Stormwater is the flow of water that results from precipitation and occurs immediately following rainfall or snowmelt.Where does stormwater pollution come from?
There are many sources of stormwater pollution, including automotive fluids, brake dust, leaves, grass clippings, pet waste, cigarette butts, soil, and garbage. These materials are generated everyday and combine to create an unhealthy mess that contaminates our local waters.Where does stormwater go?
When it rains, or when water is used, pollutants are picked-up from the ground and carried into the nearest storm drain down the street. The storm drains are not connected to a treatment system, so everything that flows down the drain goes directly to the nearest water body, ultimately flowing into the ocean.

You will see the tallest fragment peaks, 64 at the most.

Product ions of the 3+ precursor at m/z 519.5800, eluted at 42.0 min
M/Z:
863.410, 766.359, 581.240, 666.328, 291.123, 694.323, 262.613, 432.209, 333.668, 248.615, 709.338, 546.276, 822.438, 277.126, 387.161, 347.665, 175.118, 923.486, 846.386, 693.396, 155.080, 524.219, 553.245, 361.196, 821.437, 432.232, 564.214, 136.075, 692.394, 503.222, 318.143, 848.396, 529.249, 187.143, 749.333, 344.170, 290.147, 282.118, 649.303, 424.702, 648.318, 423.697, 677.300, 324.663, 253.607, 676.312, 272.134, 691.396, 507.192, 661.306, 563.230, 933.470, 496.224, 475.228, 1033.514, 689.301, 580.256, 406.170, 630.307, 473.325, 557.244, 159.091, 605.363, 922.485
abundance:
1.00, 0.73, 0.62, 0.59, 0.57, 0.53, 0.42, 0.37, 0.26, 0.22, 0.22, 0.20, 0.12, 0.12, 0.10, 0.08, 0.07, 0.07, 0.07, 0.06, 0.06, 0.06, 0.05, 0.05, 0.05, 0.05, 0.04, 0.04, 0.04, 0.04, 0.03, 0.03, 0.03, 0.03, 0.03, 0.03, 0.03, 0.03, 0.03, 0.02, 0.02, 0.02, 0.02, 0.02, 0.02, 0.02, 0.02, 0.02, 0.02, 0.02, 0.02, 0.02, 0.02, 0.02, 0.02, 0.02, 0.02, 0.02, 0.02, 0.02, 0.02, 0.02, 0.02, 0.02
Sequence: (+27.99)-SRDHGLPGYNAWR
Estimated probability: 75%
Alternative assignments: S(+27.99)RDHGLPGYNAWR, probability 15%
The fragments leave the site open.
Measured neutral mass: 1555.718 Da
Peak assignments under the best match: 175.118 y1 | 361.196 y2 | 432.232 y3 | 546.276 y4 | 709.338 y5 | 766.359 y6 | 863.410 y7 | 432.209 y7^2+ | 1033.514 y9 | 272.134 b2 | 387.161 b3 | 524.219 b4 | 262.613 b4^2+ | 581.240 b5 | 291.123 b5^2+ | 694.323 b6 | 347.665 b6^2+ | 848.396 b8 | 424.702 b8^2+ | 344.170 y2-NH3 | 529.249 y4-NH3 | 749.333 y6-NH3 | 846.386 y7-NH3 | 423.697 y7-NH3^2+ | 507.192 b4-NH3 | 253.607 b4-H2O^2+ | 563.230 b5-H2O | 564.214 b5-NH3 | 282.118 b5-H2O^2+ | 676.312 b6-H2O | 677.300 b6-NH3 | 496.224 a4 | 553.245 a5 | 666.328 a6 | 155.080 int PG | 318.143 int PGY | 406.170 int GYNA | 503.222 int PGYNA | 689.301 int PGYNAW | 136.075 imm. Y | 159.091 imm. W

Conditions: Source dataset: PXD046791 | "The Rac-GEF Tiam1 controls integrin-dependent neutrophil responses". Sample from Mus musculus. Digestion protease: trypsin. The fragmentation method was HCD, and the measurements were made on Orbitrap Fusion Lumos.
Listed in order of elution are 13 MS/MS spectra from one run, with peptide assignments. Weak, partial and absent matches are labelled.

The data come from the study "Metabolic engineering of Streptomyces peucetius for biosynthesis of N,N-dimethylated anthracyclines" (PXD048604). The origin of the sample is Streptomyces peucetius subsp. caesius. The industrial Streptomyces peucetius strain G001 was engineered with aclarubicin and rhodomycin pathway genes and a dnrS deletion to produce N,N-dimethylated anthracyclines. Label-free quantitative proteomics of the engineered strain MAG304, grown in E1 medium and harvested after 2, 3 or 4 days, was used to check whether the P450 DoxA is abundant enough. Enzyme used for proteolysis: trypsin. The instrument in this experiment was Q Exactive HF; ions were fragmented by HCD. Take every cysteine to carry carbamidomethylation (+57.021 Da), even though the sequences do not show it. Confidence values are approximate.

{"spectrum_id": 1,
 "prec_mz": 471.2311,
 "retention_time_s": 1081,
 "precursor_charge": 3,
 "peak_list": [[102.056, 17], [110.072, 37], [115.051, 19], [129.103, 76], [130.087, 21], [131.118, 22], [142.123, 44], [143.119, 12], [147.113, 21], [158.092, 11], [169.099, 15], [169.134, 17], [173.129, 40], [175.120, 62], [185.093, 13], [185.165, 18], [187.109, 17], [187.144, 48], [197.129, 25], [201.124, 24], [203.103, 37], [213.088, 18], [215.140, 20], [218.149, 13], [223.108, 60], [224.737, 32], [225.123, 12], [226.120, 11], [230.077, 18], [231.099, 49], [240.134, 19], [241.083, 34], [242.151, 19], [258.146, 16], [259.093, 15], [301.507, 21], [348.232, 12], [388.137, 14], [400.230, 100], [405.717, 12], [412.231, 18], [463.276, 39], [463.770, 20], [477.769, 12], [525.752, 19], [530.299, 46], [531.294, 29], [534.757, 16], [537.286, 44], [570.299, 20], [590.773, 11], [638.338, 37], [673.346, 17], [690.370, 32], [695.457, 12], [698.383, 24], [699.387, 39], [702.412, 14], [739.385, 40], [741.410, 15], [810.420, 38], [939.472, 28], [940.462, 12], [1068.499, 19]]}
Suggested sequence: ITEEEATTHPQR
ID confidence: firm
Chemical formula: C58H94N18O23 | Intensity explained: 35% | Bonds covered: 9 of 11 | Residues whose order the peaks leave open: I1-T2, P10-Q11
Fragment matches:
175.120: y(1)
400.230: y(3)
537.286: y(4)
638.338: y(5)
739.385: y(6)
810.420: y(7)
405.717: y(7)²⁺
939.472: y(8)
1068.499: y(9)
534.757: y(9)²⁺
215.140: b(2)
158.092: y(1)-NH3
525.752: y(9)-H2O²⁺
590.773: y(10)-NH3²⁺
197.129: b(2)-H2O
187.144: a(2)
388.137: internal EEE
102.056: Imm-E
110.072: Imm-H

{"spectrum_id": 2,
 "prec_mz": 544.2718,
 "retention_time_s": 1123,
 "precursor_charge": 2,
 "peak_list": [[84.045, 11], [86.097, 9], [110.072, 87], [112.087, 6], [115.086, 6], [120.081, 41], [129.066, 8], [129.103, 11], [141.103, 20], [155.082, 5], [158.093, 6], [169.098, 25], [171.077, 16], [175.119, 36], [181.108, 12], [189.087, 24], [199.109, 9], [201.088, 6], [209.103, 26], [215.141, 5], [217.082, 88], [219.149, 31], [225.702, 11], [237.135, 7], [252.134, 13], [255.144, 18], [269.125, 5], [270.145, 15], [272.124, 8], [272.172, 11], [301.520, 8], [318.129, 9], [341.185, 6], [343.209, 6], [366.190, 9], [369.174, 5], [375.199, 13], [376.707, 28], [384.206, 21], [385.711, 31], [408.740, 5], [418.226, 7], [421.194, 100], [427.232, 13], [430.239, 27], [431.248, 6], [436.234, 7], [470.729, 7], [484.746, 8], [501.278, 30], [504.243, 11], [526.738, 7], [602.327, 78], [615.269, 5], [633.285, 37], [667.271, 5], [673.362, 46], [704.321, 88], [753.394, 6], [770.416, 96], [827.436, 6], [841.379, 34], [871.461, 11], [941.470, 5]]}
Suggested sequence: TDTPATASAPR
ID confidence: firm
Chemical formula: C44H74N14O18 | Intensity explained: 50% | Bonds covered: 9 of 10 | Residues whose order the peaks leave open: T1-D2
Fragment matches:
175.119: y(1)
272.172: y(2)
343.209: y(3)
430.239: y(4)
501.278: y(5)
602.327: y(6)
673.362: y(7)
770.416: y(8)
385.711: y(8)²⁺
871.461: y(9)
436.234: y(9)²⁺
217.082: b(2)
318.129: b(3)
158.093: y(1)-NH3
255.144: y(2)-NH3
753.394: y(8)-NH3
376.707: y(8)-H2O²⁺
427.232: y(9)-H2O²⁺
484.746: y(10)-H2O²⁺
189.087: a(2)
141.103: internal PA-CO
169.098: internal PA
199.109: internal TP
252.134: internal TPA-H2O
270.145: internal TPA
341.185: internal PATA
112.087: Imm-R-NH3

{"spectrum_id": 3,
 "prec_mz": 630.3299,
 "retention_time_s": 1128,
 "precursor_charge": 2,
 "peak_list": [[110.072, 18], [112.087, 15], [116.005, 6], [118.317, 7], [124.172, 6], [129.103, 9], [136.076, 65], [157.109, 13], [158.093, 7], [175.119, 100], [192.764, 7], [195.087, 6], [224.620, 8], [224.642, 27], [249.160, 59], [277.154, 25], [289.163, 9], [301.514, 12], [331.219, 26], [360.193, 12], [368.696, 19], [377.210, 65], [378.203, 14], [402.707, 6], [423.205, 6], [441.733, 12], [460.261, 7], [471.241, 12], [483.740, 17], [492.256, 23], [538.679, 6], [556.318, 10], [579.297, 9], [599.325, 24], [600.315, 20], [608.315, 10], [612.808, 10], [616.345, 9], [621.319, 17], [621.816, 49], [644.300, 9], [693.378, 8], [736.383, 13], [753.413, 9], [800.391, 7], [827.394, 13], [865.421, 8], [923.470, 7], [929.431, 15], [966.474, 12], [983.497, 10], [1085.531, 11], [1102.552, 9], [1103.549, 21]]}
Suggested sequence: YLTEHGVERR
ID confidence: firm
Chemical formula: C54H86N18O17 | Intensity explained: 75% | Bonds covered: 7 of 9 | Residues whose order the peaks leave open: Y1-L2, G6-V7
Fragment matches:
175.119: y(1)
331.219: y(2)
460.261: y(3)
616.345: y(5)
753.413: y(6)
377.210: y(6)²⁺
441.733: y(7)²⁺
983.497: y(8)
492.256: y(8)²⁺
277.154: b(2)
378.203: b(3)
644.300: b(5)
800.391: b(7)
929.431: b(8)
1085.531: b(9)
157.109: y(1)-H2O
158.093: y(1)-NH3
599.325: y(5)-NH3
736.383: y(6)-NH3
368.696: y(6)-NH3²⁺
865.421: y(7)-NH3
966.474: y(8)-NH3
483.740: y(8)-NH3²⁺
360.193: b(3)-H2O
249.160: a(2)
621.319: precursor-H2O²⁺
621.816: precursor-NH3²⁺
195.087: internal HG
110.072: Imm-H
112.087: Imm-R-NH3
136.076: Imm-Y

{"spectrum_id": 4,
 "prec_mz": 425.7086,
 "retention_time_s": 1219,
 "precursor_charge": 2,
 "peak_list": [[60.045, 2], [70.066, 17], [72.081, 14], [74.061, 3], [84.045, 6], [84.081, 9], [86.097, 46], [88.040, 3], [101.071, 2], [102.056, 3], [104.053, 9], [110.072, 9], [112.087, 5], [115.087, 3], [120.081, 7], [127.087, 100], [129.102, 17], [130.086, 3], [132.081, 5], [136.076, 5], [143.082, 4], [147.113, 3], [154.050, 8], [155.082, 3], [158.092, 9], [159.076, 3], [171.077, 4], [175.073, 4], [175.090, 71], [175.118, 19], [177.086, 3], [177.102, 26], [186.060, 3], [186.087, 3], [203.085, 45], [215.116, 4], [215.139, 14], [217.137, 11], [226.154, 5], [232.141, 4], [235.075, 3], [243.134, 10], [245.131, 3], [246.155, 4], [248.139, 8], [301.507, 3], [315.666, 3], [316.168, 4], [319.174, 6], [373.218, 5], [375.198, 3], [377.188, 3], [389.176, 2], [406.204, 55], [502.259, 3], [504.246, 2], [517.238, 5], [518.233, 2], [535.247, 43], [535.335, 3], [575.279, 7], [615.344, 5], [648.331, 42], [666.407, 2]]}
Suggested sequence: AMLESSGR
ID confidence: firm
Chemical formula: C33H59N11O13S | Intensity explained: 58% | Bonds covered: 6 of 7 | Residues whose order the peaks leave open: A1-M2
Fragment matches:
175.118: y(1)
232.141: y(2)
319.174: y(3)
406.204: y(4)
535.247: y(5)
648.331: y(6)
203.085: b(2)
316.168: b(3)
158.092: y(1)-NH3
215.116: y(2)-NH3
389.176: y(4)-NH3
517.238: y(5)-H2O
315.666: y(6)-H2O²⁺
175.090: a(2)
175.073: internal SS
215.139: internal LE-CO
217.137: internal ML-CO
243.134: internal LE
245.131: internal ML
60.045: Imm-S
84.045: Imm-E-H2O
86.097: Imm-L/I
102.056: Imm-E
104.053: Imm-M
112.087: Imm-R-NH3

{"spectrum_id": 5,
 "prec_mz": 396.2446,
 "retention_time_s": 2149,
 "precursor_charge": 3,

Two separate systems
Wastewater systems and storm drains are two different systems. Wastewater systems include things like toilets, sinks, and showers. These systems are connected to waste water treatment plants where the water is treated before it is discharged. Water that enters the storm drains is not treated. Anything that goes into the stormwater system goes directly into local rivers, lakes, and streams.
Polluted stormwater runoff is the number one cause of water pollution in North Carolina. In most cases in North Carolina today, stormwater either does not receive any treatment before it enters our waterways or is inadequately treated.
Polluted water damages the wildlife in creeks, streams, rivers and lakes. Dirt from erosion, also called sediment, covers up fish habitats and fertilizers can cause too much algae to grow, which also hurts wildlife by using up the oxygen they need to survive. Soaps and other chemicals damage plants and animals when they enter the water.
The quantity of stormwater is also a problem. When stormwater falls on impervious surfaces like roads, roofs, driveways and parking lots, it cannot seep into the ground, so it runs off to lower areas.
Because more water runs off hard surfaces, developed areas can experience local flooding. The high volume of water also causes streams banks to erode and washes the wildlife that live there downstream.